Not for the faint of heart, these trending dishes are brightly colored and Instagrammable. Refinery29 created a "food bucket list" for the summer, most options catering to a sweet tooth. From rainbow bagels and over-the-top milkshakes, their finds are guaranteed to look great in your feed--and send you into a sugar coma. Eat This, Not That created a more savory list, with particular focus on exciting new ethnic-inspired trends. 

Truth be told, you don't have to reinvent yourself to appeal to the trendsetters or trendseekers. We've always found, the best way to stay on-point is to be willing to move with the seasons, with just a hint of what's in fashion. Here are a few easy options for dressing up your summer menu, without having to swirl food coloring into everything.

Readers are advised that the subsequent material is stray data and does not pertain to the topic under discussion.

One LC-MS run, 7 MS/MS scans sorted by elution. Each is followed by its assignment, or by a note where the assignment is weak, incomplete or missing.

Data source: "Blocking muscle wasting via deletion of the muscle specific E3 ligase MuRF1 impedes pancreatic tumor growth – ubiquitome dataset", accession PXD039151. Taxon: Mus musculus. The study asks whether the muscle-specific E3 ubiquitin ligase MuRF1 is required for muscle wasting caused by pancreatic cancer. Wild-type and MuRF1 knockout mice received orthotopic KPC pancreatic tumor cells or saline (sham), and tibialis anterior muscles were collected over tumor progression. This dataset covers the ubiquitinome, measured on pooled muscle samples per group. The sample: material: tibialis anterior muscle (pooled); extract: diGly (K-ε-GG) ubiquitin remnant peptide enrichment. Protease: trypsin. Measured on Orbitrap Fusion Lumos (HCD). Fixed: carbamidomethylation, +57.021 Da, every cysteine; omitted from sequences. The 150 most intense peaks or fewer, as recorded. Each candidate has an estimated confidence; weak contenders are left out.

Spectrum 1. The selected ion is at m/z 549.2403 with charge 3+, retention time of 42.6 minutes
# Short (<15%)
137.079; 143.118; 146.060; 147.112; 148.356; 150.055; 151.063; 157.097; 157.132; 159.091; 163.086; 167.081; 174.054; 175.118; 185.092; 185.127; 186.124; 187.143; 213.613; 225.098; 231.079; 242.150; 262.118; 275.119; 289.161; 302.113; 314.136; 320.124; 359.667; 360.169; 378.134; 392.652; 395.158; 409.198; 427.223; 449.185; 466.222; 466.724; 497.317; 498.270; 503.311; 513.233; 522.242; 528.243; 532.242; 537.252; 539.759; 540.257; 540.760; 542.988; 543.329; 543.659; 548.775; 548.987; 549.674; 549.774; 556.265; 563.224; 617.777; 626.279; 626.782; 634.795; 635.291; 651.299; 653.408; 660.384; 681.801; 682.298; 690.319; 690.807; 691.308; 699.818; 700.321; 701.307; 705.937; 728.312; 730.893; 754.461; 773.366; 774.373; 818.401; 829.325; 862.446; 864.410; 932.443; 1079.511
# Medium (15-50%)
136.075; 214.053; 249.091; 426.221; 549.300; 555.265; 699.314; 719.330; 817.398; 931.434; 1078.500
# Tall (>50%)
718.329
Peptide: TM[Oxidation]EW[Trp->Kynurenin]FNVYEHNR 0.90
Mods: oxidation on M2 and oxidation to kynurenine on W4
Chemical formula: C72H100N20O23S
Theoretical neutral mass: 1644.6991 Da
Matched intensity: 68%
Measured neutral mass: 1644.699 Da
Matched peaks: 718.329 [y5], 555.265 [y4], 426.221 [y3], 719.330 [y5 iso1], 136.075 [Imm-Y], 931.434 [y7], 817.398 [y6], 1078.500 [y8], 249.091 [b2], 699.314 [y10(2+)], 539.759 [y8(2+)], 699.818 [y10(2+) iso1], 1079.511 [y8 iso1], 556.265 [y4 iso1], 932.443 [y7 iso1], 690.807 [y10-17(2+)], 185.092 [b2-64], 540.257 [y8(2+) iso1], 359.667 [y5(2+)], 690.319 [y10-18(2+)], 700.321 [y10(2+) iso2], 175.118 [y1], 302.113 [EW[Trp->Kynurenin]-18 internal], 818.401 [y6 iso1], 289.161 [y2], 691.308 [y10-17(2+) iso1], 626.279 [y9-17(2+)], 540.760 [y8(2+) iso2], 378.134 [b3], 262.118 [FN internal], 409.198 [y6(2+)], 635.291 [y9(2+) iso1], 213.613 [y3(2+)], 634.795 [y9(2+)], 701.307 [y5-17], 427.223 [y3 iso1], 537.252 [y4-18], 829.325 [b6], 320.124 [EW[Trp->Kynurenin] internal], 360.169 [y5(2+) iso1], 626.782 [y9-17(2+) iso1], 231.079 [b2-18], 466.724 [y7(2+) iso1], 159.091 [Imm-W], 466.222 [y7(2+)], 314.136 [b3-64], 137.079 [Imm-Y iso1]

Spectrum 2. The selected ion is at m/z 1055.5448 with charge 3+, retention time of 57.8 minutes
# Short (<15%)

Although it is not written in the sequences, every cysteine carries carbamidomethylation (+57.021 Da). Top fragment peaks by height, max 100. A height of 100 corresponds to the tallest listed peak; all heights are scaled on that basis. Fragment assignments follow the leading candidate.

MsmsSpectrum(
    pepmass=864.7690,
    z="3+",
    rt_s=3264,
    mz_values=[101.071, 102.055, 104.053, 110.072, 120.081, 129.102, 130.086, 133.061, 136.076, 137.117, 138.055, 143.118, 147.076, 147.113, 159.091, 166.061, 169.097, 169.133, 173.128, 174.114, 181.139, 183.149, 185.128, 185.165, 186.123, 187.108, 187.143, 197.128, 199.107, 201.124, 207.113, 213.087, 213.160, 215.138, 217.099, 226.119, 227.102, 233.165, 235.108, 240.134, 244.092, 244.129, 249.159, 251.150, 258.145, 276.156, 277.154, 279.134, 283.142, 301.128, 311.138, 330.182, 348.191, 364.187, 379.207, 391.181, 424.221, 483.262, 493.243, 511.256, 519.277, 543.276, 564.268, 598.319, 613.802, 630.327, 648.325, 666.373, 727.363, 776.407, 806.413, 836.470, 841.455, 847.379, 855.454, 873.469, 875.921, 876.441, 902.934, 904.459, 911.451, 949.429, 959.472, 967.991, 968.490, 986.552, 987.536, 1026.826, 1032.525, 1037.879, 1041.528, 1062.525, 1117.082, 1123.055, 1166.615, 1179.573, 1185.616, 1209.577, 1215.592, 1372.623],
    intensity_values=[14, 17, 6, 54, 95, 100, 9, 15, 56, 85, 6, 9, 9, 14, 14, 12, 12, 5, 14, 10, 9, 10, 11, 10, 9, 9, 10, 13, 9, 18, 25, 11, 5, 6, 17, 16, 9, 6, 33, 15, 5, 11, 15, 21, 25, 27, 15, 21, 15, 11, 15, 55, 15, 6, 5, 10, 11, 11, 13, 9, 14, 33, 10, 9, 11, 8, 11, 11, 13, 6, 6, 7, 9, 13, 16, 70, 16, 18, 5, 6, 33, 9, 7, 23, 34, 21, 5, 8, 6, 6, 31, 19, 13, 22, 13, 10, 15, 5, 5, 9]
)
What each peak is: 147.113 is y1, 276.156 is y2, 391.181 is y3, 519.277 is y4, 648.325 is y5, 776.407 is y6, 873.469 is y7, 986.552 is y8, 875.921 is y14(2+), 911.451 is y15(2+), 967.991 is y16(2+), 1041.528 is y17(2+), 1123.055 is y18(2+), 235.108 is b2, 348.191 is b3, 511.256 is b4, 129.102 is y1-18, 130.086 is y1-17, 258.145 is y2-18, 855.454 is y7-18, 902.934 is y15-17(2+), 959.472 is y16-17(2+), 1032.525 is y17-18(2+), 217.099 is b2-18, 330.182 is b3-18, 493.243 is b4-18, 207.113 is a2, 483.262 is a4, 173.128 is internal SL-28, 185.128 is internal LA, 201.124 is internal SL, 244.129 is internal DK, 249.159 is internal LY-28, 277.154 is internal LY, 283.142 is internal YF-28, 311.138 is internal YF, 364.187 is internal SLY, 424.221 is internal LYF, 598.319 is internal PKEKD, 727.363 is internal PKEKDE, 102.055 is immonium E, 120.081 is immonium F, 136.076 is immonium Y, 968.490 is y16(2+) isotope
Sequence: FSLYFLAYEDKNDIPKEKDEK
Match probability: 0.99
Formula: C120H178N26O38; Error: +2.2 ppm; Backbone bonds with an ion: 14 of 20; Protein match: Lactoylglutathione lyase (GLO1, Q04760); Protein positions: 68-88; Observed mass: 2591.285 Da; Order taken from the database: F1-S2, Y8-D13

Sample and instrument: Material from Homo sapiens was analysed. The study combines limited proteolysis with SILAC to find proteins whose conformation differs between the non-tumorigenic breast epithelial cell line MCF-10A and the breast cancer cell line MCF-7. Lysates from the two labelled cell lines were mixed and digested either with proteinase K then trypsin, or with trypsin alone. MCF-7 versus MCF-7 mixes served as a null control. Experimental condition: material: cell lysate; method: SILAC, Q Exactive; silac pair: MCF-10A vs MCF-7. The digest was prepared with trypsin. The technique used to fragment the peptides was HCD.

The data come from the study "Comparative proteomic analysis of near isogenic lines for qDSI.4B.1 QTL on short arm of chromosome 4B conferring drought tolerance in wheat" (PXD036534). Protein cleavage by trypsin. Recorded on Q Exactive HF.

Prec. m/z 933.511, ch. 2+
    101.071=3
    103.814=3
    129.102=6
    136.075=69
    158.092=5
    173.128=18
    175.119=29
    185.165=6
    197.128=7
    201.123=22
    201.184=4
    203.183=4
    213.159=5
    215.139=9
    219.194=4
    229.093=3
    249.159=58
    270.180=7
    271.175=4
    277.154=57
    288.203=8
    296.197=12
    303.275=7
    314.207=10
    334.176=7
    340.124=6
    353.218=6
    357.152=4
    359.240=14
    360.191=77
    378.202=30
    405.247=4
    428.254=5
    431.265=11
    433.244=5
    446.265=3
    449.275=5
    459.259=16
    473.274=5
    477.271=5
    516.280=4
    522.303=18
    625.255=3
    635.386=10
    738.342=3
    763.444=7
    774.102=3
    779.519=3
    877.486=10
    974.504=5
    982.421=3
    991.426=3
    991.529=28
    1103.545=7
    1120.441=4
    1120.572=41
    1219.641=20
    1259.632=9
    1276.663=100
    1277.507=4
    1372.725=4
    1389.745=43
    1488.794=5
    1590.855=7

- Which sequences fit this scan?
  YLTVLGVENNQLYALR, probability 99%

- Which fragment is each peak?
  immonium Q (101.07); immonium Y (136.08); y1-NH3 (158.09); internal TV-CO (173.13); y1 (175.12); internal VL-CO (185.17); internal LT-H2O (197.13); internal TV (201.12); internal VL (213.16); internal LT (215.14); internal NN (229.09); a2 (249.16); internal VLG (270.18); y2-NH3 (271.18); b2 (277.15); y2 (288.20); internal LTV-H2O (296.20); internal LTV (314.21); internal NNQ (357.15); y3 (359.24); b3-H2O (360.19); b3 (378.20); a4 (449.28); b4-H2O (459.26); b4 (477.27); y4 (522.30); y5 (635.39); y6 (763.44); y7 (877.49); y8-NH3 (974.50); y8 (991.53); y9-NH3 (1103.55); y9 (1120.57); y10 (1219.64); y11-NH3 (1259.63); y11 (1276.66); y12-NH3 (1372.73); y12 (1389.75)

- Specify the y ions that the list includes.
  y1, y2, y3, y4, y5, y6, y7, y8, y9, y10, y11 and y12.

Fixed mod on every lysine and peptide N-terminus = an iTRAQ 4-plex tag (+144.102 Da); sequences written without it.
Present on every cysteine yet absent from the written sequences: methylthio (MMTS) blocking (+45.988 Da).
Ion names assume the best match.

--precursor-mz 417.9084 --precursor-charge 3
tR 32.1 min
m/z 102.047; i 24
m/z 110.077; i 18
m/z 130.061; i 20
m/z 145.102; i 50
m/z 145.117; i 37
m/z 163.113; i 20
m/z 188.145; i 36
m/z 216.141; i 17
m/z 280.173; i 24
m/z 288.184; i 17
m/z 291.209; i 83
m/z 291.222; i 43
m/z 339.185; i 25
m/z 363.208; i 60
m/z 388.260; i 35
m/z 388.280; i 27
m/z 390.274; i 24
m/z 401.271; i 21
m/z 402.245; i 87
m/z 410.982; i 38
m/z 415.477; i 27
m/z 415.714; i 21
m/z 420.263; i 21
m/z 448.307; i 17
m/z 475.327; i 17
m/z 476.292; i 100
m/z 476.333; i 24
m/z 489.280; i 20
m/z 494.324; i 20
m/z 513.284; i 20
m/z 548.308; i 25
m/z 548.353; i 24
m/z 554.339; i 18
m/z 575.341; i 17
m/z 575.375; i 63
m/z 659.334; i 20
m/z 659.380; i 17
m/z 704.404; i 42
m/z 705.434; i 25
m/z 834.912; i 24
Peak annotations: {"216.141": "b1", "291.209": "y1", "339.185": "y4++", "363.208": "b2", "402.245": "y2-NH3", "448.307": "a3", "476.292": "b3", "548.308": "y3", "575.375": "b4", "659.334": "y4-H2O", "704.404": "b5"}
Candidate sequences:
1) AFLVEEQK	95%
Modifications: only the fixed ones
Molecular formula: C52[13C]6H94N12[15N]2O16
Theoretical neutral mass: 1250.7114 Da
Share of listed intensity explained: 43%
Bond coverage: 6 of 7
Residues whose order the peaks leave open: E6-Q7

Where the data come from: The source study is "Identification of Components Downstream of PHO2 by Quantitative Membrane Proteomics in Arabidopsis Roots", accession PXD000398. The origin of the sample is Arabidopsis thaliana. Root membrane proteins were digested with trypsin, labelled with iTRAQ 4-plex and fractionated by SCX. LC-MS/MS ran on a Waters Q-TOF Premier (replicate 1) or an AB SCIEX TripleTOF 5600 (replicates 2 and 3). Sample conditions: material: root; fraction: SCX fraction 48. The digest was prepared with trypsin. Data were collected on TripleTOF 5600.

1. Cocktails. The summer trends will favor flora-inspired tastes, as well as clear liquors. This pink drink, originally from Juniper + Ivy, and featured in Town and Country magazine is a great jumping off point. 
  2. Salads. We're seeing asparagus everywhere--from the base of salads to shavings on the top. Delish has ten great recipes to get you inspired. 
  3. Small plates. The best small plate this summer is flatbread. From there, you can let your imagination run wild--just start with a great crust and incredibly rich toppings. We found a lot of inspiration in this summer appetizers list from the Food Network.
  4. Desserts. People everywhere are craving lemon! We've seen it in drinks, entrees, and desserts; but these cheesecake parfaits in Food and Wine looked too good to not feature. 
What's on your menu for the summer? Need a little help beyond these tips? Our restaurant consultants specialize in menu development and current food trends. Contact us today for ideas! 

Photo by Victoria Marano.